The only progressive candidate to show up with a programme opposed to neo-liberalism and the depredations of the multinationals was former President of the CUT union federation Lucho Garzon, standing on behalf of the newly announced Social and Political Front. In September last year, according to the opinion polls electoral support for Garzon was marginal at 1.4% of those intending to vote.

The campaign’s decisive turning point came at the end of January, by which time outgoing Conservative president Pastrana had clearly opted for all out war on the guerrilla movements. His government’s talks with the FARC were only rescued by the last minute intervention of the group of friendly countries, and were to limp on for a further three weeks. Both sides knew that the end of FARC’s demilitarised zone was imminent, especially since in the meantime the US ambassador was whipping up "anti-terrorist" sentiment, amplified in the Colombian media. The Conservatives found in Uribe the man they have yearned for, a man for war. The bourgeoisie united around the hard right ‘Colombia First’ candidate. Uribe’s poll popularity shot up 20 points, to 39% and rising. By March Uribe had reached 54% of intended votes.

Then came the second turn in the campaign. Garzon was down at 0.9% at the end of January. The looming prospect of Uribe Vélez as president seriously worried the left. The impetus for the Social and Political Front came through the Congressional elections held on 10th March. Although these were a victory for the hard right, by now clearly led by Uribe Vélez, the paramilitaries claimed the loyalty of 35% of Congress, nonetheless the Front also managed to win 5 seats. More significantly the political forces in the Front began to engage with the popular masses in a real debate about election tactics. As reported in our previous bulletin, Alexander Lopez resigned as president of SINTRAEMCALI in order to stand and was elected to Congress.

There remain serious divisions on the Colombian left about standing in elections. Why stand and legitimise a corrupt process? Indeed, according to columnist Hector Mondragon, 3 months after the 10 March elections 42% of the polling stations had still not corrected irregularities, as well as various forms of electoral fraud that went unpunished. Those who threaten to expose the corruption run high risks. Remember that Cali’s Catholic archbishop was assassinated days after he denounced funding from narco-trafficking going into election campaigns. Colombia is ruled by a political class steeped in criminality, clientelism and corruption. It has never allowed a free and fair election.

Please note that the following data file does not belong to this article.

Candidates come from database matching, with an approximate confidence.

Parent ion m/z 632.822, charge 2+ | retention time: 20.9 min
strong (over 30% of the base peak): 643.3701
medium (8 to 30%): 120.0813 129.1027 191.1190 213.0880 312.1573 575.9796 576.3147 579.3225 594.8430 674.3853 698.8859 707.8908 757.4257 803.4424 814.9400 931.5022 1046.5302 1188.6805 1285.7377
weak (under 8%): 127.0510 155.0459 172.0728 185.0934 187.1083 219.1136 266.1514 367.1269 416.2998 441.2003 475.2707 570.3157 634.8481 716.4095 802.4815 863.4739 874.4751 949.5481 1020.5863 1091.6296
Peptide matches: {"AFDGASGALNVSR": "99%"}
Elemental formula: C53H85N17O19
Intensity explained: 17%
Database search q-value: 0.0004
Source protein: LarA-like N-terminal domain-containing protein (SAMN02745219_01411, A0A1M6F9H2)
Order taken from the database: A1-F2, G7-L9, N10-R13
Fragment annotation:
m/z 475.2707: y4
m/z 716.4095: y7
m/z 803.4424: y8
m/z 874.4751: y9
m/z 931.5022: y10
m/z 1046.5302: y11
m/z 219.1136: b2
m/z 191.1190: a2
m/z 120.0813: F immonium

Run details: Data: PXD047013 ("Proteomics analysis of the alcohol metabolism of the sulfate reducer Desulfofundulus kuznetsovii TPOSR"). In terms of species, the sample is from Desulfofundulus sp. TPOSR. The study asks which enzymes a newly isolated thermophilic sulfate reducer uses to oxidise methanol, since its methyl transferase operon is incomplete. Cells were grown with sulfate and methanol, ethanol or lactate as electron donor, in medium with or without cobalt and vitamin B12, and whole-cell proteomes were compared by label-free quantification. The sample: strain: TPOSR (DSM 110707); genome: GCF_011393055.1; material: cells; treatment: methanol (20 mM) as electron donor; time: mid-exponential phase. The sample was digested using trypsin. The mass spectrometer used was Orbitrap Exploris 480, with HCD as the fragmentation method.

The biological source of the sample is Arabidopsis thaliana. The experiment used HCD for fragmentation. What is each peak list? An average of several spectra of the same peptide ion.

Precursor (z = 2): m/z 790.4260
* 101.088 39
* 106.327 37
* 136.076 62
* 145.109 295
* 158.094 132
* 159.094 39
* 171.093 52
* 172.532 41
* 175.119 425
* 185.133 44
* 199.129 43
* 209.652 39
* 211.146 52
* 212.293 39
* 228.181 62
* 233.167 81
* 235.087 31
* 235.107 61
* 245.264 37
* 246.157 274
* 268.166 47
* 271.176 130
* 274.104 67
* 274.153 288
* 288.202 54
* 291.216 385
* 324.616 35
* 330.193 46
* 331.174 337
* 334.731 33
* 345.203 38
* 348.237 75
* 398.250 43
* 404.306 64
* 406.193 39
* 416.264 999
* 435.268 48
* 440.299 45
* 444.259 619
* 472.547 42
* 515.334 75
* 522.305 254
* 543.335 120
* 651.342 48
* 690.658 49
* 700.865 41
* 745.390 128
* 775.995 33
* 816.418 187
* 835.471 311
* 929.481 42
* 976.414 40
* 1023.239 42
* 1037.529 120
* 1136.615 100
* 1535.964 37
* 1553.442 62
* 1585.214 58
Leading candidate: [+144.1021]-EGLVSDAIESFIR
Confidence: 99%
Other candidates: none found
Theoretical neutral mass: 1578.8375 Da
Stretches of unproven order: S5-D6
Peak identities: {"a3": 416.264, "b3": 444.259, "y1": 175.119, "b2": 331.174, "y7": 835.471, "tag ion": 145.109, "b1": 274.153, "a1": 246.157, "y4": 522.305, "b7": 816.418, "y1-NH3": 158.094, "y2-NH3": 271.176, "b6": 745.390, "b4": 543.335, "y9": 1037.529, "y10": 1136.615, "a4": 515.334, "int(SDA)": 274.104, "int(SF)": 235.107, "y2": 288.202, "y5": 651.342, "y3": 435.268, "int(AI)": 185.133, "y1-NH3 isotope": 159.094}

What certainly has happened is that the Front’s campaign benefited from and reflected real struggles from below. All of a sudden thousands began flocking to Lucho Garzon’s election meetings. The last two months of the campaign were characterised by a rapidly growing popular intervention beginning to overflow the confines of Colombia’s electoral farce. Garzon was joined by a former M19 guerrilla Vera Grave as his vice-presidential candidate and the Front, now renamed the Democratic Pole, managed to get 6.2% of the votes, coming third behind Serpa on 31.7%, and just ahead of Noemi Sanín on 5.8%.

There is no doubt that it was Uribe who won on 26th May. But in the conditions of Colombia today what does winning mean? Lucho Garzon has also won, simply because he is a democratic, left wing candidate who has stood in an election and came out alive. Winning means building an organisation that can at least represent the wishes of the majority and survive intact.

So is Colombia a democracy or a dictatorship? Many Latin American countries have seen military rule interspersed with periods of limited formal democracy. Colombia is not so different, except that its democratic and dictatorial forms of government are administered simultaneously, in parallel rather than in series. Whether you experience the state as democracy or dictatorship depends fundamentally on your class. Certainly the election campaigns have shown that the propertied classes can switch around their allegiances freely enough. But there is no such freedom of organisation for the 70% of Colombia’s population living in poverty. Whoever is voted in, the death squads rule. Nine members of the Social and Political Front were assassinated during the campaign. Moreover, since Uribe Vélez became president-elect the murder rate has been cranked up. As representatives of the popular movement Alexander Lopez, Wilson Borja and the other members of the front in Congress are at very high risk. The paramilitaries are already off the leash. Defend democracy, defend human rights, fight Uribe Vélez and his imperialist backers.

Andy Higginbottom